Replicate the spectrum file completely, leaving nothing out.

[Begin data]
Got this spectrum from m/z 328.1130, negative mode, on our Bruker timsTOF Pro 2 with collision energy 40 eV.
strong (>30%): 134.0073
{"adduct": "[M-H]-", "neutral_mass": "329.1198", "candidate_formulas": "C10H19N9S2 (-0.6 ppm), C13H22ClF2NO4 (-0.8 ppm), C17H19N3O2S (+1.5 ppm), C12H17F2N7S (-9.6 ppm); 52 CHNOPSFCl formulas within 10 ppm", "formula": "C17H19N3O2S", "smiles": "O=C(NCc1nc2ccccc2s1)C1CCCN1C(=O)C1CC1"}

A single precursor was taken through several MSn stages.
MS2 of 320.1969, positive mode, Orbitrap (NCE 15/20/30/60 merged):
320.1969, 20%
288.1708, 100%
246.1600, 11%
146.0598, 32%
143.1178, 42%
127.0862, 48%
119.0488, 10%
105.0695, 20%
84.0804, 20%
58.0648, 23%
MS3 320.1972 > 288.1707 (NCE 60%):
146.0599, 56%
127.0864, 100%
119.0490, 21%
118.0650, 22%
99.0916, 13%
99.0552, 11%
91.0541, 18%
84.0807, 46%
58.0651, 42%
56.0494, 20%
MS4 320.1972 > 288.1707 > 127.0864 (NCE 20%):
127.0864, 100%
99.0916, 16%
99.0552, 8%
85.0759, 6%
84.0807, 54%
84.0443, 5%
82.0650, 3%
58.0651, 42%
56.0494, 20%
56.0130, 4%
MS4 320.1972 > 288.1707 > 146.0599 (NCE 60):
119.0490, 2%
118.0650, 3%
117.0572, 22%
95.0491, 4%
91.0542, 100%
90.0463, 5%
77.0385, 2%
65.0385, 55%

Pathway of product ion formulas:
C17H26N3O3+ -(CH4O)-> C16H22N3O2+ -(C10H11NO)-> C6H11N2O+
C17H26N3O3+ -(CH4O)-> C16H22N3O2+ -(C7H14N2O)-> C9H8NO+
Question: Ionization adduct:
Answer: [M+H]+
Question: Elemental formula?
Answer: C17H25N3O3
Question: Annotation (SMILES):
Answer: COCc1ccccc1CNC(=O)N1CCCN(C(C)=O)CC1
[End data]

Got this spectrum from m/z 328.1130, negative mode, on our Bruker timsTOF Pro 2 with collision energy 40 eV.
strong (>30%): 134.0073
{"adduct": "[M-H]-", "neutral_mass": "329.1198", "candidate_formulas": "C10H19N9S2 (-0.6 ppm), C13H22ClF2NO4 (-0.8 ppm), C17H19N3O2S (+1.5 ppm), C12H17F2N7S (-9.6 ppm); 52 CHNOPSFCl formulas within 10 ppm", "formula": "C17H19N3O2S", "smiles": "O=C(NCc1nc2ccccc2s1)C1CCCN1C(=O)C1CC1"}

A single precursor was taken through several MSn stages.
MS2 of 320.1969, positive mode, Orbitrap (NCE 15/20/30/60 merged):
320.1969, 20%
288.1708, 100%
246.1600, 11%
146.0598, 32%
143.1178, 42%
127.0862, 48%
119.0488, 10%
105.0695, 20%
84.0804, 20%
58.0648, 23%
MS3 320.1972 > 288.1707 (NCE 60%):
146.0599, 56%
127.0864, 100%
119.0490, 21%
118.0650, 22%
99.0916, 13%
99.0552, 11%
91.0541, 18%
84.0807, 46%
58.0651, 42%
56.0494, 20%
MS4 320.1972 > 288.1707 > 127.0864 (NCE 20%):
127.0864, 100%
99.0916, 16%
99.0552, 8%
85.0759, 6%
84.0807, 54%
84.0443, 5%
82.0650, 3%
58.0651, 42%
56.0494, 20%
56.0130, 4%
MS4 320.1972 > 288.1707 > 146.0599 (NCE 60):
119.0490, 2%
118.0650, 3%
117.0572, 22%
95.0491, 4%
91.0542, 100%
90.0463, 5%
77.0385, 2%
65.0385, 55%

Pathway of product ion formulas:
C17H26N3O3+ -(CH4O)-> C16H22N3O2+ -(C10H11NO)-> C6H11N2O+
C17H26N3O3+ -(CH4O)-> C16H22N3O2+ -(C7H14N2O)-> C9H8NO+
Question: Ionization adduct:
Answer: [M+H]+
Question: Elemental formula?
Answer: C17H25N3O3
Question: Annotation (SMILES):
Answer: COCc1ccccc1CNC(=O)N1CCCN(C(C)=O)CC1